Thread Rating:
  • 0 Vote(s) - 0 Average
  • 1
  • 2
  • 3
  • 4
  • 5
John Maynard Keynes' "General Theory" Eighty Years Later
09-03-2016, 07:47 PM,
John Maynard Keynes' "General Theory" Eighty Years Later
John Maynard Keynes' "General Theory" Eighty Years Later

<p><a href=""><em>Authored by Antonius Aquinas,</em></a></p>
<p><a href=""><img alt="" height="672" src="" width="503" /></a></p>
<p><strong>To the economic and political detriment of the Western world and those economies beyond which have adopted its precepts</strong>, 2016 marks the eightieth anniversary of the publication of one of, if not, the most influential economics books ever penned, John Maynard Keynes&rsquo; <em>The General Theory of Employment, Interest and Money</em>.&nbsp;<strong> Sadly, even to this day, despite its thorough refutation by lights such as Henry Hazlitt and other eminent scholars, <em>The General Theory</em>, which spawned &ldquo;Keynesianism&rdquo; and its later variants, remains supreme in academics, financial markets, and public policy.</strong></p>
<p>Despite its outlandish theoretical flaws and nonsensical economic jargon and the catastrophic empirical evidence of its failure to prevent financial downturns or &ldquo;stimulate&rdquo; sustainable growth, <strong>Keynesianism remains the ruling paradigm of economic thought.</strong></p>
<p>A number of trenchant reasons have been given for the <em>General Theory&rsquo;s</em> continued dominance, however, one stands above all else: <em><strong>Keynesian economics provides the intellectual justification for economists, statisticians, technocrats, bureaucrats, and policy wonks in their exalted positions as &ldquo;fine tuners&rdquo; of economies the world over</strong></em>.&nbsp; Since markets are to Keynes and his disciples inherently unstable from erratic investment spending and aggregate demand, it is up to these theoreticians steeped in the knowledge of their master&rsquo;s teachings to ameliorate any economic fluctuations.</p>
<p><em>The General Theory</em> came on the scene at a propitious time during the height (or more accurately the depth) of&nbsp; the Great Depression, which in 1936, despite Roosevelt&rsquo;s New Deal and other Western nation states&rsquo; initiatives, had not improved conditions.&nbsp;<strong> Keynesianism was actually a &ldquo;middle way&rdquo; between all out Soviet-style central planning and that of laissez-faire capitalism.</strong>&nbsp; Primarily through fiscal policy, the economy would be kept on an even keel under the astute management of Keynesian-trained economists.&nbsp; Naturally, this appealed to academics and intellectuals the world over who correctly envisioned positions of power and influence in expanded state apparatuses.</p>
<p>As history has shown, Keynesianism was to become more than a remedy for the Depression, but would be applicable after the crisis dissipated.&nbsp; <strong><em>The General Theory</em> was based, in part, on the (false) notion that the capitalist system is inherently unstable and is, therefore, in need of state intervention.&nbsp; </strong>Keynes&nbsp; deliberately ignored the scholarship at the time, which demonstrated that the instability was not a &ldquo;market failure,&rdquo; but a monetary disorder caused by artificial credit expansion generated by the central banks, especially the Federal Reserve.</p>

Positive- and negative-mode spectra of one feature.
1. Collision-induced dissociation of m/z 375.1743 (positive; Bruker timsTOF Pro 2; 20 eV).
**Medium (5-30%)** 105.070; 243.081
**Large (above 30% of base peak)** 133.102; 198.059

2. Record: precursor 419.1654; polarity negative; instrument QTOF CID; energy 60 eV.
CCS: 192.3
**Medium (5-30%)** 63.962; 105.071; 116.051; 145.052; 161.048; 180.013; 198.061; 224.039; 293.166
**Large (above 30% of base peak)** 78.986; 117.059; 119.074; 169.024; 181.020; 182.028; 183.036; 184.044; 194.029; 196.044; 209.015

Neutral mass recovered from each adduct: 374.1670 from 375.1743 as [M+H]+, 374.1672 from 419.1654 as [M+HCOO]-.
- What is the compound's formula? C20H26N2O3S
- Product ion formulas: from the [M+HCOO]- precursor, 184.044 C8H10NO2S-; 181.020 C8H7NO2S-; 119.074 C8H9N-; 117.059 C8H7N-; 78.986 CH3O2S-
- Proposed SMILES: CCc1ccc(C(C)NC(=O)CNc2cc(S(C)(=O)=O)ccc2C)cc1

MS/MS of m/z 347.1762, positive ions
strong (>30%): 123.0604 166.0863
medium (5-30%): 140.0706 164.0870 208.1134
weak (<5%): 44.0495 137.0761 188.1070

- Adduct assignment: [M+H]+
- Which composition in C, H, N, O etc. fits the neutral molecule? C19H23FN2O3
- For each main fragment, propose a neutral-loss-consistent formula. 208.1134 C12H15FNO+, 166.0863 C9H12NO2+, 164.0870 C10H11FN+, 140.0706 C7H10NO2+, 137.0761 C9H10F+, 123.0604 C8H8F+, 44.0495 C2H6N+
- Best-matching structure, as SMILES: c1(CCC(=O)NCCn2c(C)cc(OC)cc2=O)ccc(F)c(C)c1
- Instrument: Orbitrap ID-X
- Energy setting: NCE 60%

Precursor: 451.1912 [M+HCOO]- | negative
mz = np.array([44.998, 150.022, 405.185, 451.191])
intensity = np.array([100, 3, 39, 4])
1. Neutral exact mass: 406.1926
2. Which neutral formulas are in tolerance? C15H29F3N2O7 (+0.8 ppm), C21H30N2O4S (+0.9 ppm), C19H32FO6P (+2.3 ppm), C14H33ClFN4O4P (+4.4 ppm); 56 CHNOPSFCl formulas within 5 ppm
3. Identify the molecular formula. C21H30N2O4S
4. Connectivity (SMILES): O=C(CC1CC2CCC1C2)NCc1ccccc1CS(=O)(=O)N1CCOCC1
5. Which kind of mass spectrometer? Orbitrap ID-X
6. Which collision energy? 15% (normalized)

<p>The enthusiasm for <em>The General Theory</em> came at first from younger economists while it was (rightly) dismissed by many of their elders as incomprehensible.&nbsp; Yet, its lack of clarity was appealing to the novices, since they would become the Creed&rsquo;s interpreters.</p>
<p>Not all, however, were entirely overwhelmed by their mentor&rsquo;s <em>magnum opus</em> as Paul Samuelson candidly admitted:</p>
<blockquote><div class="quote_start"><div></div></div><div class="quote_end"><div></div></div><p><strong><em>[The General Theory] is a badly written book: poorly organized. . . . It abounds in mares&rsquo; nests of confusions. . . .&nbsp; I think I am giving away no secrets when I solemnly aver &ndash; upon the basis of vivid personal recollection &ndash; that no one else in Cambridge, Massachusetts, really knew what it was all about for some twelve to eighteen months after publication.*</em></strong></p>
<p><u><strong>Despite such an assessment, Keynesianism was never seriously challenged by its adherents, it opened too many lucrative policy making doors to be refuted.</strong></u></p>
<p>That Keynesianism continues to reign supreme, despite its theoretical and empirical bankruptcy, speaks volumes of the state of Western intellectual and academic life.&nbsp; <strong>Instead of the pursuit of truth and the refutation of error, Western intelligentsia is primarily concerned with securing privilege and power for itself.&nbsp; </strong>At one time such status was gained by honest inquiry into social questions and issues, now it is obtained in the justification of the expansion of state power.&nbsp; Very few turn down such enticements!</p>
<p><strong>Societies are the product of ideas.&nbsp; </strong>Since the release of <em>The General Theory</em>, the Western world has been under the destructive sway of Keynesianism, which has resulted in stagnation, financial turmoil, and eventual collapse.&nbsp; <strong><em>Until Keynes and his nutty theories have been refuted, the economic malaise will continue.</em></strong></p>

<div class="field field-type-filefield field-field-image-teaser">
<div class="field-items">
<div class="field-item odd">
<img class="imagefield imagefield-field_image_teaser" width="248" height="145" alt="" src="" /> </div>
</div><img src="" height="1" width="1" alt=""/>

Forum Jump:

Users browsing this thread: 1 Guest(s)